Call Your Closest Clinic, Australia-Wide
Call Your Closest Clinic, Australia-Wide

Anti Cancer needle

Dr Dimitri Andropov - TMA member in Darwin  

This year the Australian Government has announced a new and improved version of the ‘cervical cancer vaccine’.  This vaccine will be available free to all 12 and 13-year-old students.  But what is this anti-cancer vaccine and how does it work


The earlier versions of the vaccine were first introduced to students in Australia in 2007 to help protect against some types of the Human Papilloma Virus, commonly known by the three letters: HPV

A papilloma is just a fancy medical term for a wart.  As you may know, there are many types of warts; common warts, plantar warts, flat warts, mouth warts and genital warts are just some. Common warts that you might see on your fingers or hands are produced by a different type of HPV the ones that cause warts in other parts of your body.


Toads do look ' warty', but despite their warty appearance and popularity in fairy stories, touching (or kissing) frogs and toads does not cause warts (or princes) to appear!  Warts are caused by the body coming into direct contact with another person carrying the Human Papilloma Virus.


If you can have a vaccination before you come into contact with the HPV then you can help protect yourself again getting warts.


There are probably more than 80 different types of HPV, with more discoveries all the time.  Each type is given a number such as Type 1, 2 and so on.  The first four types: HPV 1,2,3 and 4 cause many of the warts that you might have had on the soles of your feet, the common warts on your fingers or the flat warts on your arms. Nine out of ten people have had HPV infection at some point in their lives and,  thank goodness, most HPV infections do not cause cancer. Common warts don’t grow into cancer.


Warts can also be found in other areas that are touched by other people, such as in sexual contact.  Warts that appear on the penis, vulva and vagina, cervix and anus are known as anogenital warts.  The cervix is hidden inside a woman’s vagina at the opening of her uterus or womb. Cervical warts and the cancers they cause cannot be normally seen without an examination by a Doctor – eg during a PAP smear visit.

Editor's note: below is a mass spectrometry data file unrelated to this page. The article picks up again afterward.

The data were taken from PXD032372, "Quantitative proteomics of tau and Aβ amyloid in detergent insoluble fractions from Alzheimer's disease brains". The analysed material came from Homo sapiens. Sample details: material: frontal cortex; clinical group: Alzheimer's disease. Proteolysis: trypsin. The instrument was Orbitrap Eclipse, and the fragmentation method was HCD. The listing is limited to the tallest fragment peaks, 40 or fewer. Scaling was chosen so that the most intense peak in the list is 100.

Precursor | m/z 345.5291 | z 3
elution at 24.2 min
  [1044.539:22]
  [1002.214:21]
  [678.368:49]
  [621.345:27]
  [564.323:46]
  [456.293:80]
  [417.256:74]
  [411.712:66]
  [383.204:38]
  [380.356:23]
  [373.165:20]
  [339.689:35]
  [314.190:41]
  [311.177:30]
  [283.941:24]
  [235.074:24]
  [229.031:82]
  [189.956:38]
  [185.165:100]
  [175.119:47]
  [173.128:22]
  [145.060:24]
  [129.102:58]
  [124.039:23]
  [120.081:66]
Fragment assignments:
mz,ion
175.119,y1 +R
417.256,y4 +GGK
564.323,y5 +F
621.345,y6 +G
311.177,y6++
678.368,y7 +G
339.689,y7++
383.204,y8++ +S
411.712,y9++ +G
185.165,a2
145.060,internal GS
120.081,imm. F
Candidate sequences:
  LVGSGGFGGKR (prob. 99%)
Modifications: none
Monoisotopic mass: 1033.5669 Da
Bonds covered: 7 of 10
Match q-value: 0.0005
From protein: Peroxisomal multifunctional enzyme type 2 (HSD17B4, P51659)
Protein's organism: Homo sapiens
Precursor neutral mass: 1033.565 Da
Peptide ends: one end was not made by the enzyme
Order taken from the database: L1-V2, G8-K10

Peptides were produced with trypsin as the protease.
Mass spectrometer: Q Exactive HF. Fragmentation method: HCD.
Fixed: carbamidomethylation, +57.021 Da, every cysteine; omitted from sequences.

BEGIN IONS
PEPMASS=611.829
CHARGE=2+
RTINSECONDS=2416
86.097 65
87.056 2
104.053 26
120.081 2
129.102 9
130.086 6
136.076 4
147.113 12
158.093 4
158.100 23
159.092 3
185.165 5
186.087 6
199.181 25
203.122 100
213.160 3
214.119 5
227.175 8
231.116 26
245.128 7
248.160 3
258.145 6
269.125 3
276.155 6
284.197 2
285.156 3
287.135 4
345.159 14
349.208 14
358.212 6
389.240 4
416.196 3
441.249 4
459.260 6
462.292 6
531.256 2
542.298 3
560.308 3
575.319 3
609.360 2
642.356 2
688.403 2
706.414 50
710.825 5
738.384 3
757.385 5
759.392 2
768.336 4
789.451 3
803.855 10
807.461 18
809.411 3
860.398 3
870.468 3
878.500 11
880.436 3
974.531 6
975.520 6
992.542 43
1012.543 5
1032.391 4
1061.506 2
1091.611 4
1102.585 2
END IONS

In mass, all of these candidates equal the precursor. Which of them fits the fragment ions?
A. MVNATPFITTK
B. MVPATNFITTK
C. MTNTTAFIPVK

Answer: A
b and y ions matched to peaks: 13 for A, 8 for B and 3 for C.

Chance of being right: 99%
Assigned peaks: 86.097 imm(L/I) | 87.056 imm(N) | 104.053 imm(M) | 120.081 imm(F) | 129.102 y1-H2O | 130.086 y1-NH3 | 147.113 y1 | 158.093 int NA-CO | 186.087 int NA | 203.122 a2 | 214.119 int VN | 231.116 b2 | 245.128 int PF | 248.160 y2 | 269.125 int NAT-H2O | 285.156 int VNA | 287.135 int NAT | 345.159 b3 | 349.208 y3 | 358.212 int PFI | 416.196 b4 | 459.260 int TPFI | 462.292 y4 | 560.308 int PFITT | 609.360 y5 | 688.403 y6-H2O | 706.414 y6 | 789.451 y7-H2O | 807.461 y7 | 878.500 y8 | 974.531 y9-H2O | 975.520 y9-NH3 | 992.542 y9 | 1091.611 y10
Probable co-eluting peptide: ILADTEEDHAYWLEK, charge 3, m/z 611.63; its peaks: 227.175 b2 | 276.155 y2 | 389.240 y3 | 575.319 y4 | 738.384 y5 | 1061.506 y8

HPV type 6 and 11 can be associated with genital warts.  However, HPV type 16 and type 18 are known to cause wart infection on the cervix in women. The wart infection in this area damages the cells and increases the risk of cancers which can grow undetected.  PAP smears help to detect the early changes of this type of cervical cancer.


Newer vaccines protects against nine HPV types: 6, 11, 16, 18, 31, 33, 45, 52, and 58.  A whopping five more than the previous vaccine!  It is given by a tiny intra-muscular injection in two or three doses over six months. Specifically the vaccine against HPV protects nine out of ten women from cervical cancer, protects nine out of ten people from genital warts and prevents most of the genital cancers in men caused by HPV. .


HPV is known to cause warts.  Genital warts are known to cause genital cancers including cervical cancer in women.  Therefore, using an HPV vaccine before you are sexually active, will mean you develop antibodies to the HPV so the immune system will kill it and it cannot hang around to make trouble like warts and cancer...Vaccination against HPV therefore helps prevent cancer  -  evidence is that vaccination can give 93 per cent protection against these types of cancer.

( and who did the research on HPV and vaccination  - an Aussie ( go Aussies!) - Professor Ian Frazer.  Worldwide, more than 200 million doses of  vaccine have been administered in 100 countries.)

Warning: Vaccinations will not however protect you against other sexually transmitted diseases or pregnancy – but perhaps this is blog for another time!